I am a longtime fan of Terry Gilliam. Brazil and Time Bandits are great movies, and The Adventures of Baron Munchausen is my favorite film of all time, hands down. That being said, I’ll be the first to admit that his recent work can be uneven (if you saw The Brothers Grimm you’ve probably already forgotten it… and now I’ve reminded you… sorry), so it was with both hope and trepidation that I went into Gilliam’s latest film, The Zero Theorem. The movie showcases the Monty Python alum’s best and worst habits as a filmmaker, but on the whole it comes out ahead.
In many ways, Zero Theorem is a close cousin to Brazil; both feature nebbishy loners seeking meaning in a dysfunctional nearfuture society. Of the two, Theorem conjures a somewhat more fleshed out setting; Brazil, with its soulcrushing bureaucracy at every turn, felt like a bit of a onenotedystopia, more a symbol than a believable world. By contrast, the society depicted in this new film is not so much evil as aggressively superficial, awash in pushy advertisements, with glowing tablets in the hand of every garishly dressed citizen. The technology of this glittering mediacracy is bolted to the surfaces of stately but dilapidated stone buildings a shiny new world build carelessly atop the old one. The satire is overt, but the setting still feels plausible.
The unfortunate protagonist here is Christof Waltz’s character Qohen (pronounced “Cohen” or “Koan”, the latter of which is apropos given the film’s preoccupation with unanswerable questions). Qohen is clearly unwell; he is deeply antisocial, haunted by visions of black holes, and spends his days obsessively waiting for a mystical phone call that he believes will give his life meaning. He is enlisted by his allpowerful corporate employer to work on a special project: proving the eponymous Zero Theorem, in which 0=100%. What exactly this means remains nebulous; perhaps he is trying to prove that life has meaning, perhaps that it is meaningless. In any case, the theorem pushes Qohen’s already fragile psyche over the edge and into, well, who can say.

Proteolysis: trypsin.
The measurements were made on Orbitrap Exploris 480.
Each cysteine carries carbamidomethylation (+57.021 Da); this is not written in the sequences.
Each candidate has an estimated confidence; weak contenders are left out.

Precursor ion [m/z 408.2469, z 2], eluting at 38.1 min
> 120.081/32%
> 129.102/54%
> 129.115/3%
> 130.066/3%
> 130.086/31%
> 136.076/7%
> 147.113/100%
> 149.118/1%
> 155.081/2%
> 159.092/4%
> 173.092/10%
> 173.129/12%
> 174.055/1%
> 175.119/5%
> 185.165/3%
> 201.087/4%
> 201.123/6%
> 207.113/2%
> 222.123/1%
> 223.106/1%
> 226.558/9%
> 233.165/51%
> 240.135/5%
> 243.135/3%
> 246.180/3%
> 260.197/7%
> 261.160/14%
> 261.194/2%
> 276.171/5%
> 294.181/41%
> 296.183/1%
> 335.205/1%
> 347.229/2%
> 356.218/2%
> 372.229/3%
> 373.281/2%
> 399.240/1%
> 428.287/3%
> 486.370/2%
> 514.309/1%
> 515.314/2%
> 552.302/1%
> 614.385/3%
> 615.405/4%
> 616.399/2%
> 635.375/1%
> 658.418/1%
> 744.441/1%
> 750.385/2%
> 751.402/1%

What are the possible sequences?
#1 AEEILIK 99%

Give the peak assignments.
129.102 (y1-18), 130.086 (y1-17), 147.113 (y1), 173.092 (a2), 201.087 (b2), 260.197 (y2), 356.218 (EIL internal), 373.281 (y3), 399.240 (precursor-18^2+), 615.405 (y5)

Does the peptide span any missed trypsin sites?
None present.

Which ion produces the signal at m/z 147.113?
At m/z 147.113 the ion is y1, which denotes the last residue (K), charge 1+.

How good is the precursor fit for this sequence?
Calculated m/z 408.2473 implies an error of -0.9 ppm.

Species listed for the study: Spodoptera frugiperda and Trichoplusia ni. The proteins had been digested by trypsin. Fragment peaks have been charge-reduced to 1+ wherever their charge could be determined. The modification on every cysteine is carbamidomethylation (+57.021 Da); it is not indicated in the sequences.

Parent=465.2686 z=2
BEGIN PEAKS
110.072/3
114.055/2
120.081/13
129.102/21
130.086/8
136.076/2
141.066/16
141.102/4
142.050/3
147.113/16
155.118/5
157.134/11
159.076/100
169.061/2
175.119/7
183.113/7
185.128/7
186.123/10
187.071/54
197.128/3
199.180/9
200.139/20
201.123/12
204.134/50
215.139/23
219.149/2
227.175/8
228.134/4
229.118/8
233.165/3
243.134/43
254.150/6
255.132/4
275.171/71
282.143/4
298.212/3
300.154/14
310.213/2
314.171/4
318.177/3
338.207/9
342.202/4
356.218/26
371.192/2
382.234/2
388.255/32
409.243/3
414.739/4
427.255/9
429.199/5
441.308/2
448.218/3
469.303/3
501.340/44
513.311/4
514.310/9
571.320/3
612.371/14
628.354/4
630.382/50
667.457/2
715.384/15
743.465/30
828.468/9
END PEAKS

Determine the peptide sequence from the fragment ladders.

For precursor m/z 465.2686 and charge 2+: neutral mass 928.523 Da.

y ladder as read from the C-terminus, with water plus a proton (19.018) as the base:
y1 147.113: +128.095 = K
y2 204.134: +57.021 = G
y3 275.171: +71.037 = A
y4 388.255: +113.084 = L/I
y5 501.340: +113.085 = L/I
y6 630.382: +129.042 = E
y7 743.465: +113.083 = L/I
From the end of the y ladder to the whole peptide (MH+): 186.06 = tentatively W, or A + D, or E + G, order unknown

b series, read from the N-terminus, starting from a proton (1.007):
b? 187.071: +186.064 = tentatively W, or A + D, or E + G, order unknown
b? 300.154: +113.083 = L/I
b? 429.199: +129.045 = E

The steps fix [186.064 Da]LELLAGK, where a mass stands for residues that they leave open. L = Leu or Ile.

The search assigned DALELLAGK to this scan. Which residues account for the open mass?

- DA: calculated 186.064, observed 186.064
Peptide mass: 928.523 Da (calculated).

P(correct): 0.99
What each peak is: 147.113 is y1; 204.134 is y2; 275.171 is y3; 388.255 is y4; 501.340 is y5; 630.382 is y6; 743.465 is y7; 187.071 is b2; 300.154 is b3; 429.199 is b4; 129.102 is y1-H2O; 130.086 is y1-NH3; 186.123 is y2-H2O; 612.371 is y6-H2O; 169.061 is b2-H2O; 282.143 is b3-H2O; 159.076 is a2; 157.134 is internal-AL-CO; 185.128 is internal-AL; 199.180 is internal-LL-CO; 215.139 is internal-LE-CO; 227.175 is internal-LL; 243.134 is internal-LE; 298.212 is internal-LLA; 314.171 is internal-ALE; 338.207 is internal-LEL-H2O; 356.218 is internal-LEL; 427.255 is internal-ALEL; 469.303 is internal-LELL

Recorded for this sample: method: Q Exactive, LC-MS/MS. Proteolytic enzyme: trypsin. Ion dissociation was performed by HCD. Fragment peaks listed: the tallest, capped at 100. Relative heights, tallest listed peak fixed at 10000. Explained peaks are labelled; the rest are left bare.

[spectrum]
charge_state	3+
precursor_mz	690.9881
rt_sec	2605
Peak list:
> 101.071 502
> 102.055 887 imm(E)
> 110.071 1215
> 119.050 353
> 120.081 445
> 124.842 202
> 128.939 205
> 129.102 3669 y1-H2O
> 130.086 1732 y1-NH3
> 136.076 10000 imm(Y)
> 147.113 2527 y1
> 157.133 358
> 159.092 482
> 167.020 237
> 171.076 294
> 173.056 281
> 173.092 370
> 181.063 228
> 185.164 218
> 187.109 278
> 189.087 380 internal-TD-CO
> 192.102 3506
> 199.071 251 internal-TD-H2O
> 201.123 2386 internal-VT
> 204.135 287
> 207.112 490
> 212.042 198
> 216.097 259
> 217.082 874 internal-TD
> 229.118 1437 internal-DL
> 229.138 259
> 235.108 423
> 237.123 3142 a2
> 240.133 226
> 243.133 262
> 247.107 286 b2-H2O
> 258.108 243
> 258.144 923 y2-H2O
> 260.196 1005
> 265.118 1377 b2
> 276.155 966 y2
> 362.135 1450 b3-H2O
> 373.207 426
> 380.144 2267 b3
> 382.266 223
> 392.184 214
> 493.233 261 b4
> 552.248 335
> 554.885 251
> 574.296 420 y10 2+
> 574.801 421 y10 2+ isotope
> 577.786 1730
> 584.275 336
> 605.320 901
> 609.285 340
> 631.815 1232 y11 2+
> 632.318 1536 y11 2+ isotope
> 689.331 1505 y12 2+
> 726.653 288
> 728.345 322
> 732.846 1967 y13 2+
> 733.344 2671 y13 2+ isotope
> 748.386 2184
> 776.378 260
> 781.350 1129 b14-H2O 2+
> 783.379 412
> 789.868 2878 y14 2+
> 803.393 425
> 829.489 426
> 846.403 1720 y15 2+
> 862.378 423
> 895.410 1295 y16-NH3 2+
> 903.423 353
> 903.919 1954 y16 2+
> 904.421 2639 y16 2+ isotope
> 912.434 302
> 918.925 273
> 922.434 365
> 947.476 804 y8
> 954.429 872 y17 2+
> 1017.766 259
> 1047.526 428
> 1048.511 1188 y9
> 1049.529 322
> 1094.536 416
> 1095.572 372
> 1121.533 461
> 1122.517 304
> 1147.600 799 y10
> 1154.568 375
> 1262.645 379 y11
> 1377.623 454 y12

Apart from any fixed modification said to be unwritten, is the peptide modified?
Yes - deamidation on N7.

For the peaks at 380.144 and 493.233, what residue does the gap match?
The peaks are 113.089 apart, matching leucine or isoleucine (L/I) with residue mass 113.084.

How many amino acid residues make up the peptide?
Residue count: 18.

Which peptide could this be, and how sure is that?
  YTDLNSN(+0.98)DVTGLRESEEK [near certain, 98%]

To a large extent this is a onecharacter movie. We get deep under Qohen’s skin, but other people move into and out of his selfimposed bubble without much consequence*. The notable exception is Bainsley (Mélanie Thierry), a hightech call girl who goes out of her way to save and/or sabotage Qohen’s soul. Thierry gets to chew some major scenery here and I really wanted her character to move beyond the stereotypical Manic Pixie Dream Girl role that the script hands her… and she sort of does, but only sort of. Moving on.
If Gilliam has a flaw, it’s that he can be rather hamfisted when it comes to his movies’ themes, which usually boil down to some sort of ideological conflict: dreams vs. bureaucracy in Brazil, imagination vs. rationality in Baron Munchhausen, childlike wonder vs. brutal historical reality in Time Bandits, etc. To a certain extent, Theorem falls into the same trap, with most of the film dwelling on a fairly obvious conflict between nihilism and the search for meaning. To the movie’s credit, it ultimately rejects both of these options in favor of… something else. I don’t want to get spoilery so I won’t say more about the ending, but I invite discussion in the comments for anyone else who’s seen it.
On the whole, The Zero Theorem is not on par with Gilliam’s best work, but it is leaps and bounds ahead of anything he’s done in recent years. I heartily recommend it to Gilliam fans and moviegoers who enjoy a good mindtrip. Other viewers are left to their own judgment.
* I am honorbound to mention that the movie also includes one of my favorite actresses, Tilda Swinton, as a psychologist AI who engages in an inexplicable rap breakdown that might just be worth the price of admission in and of itself.
Robin Latkovich lives in Cleveland and deals with humans on a semi-professional level. He thinks most of them are OK, given what they have to work with.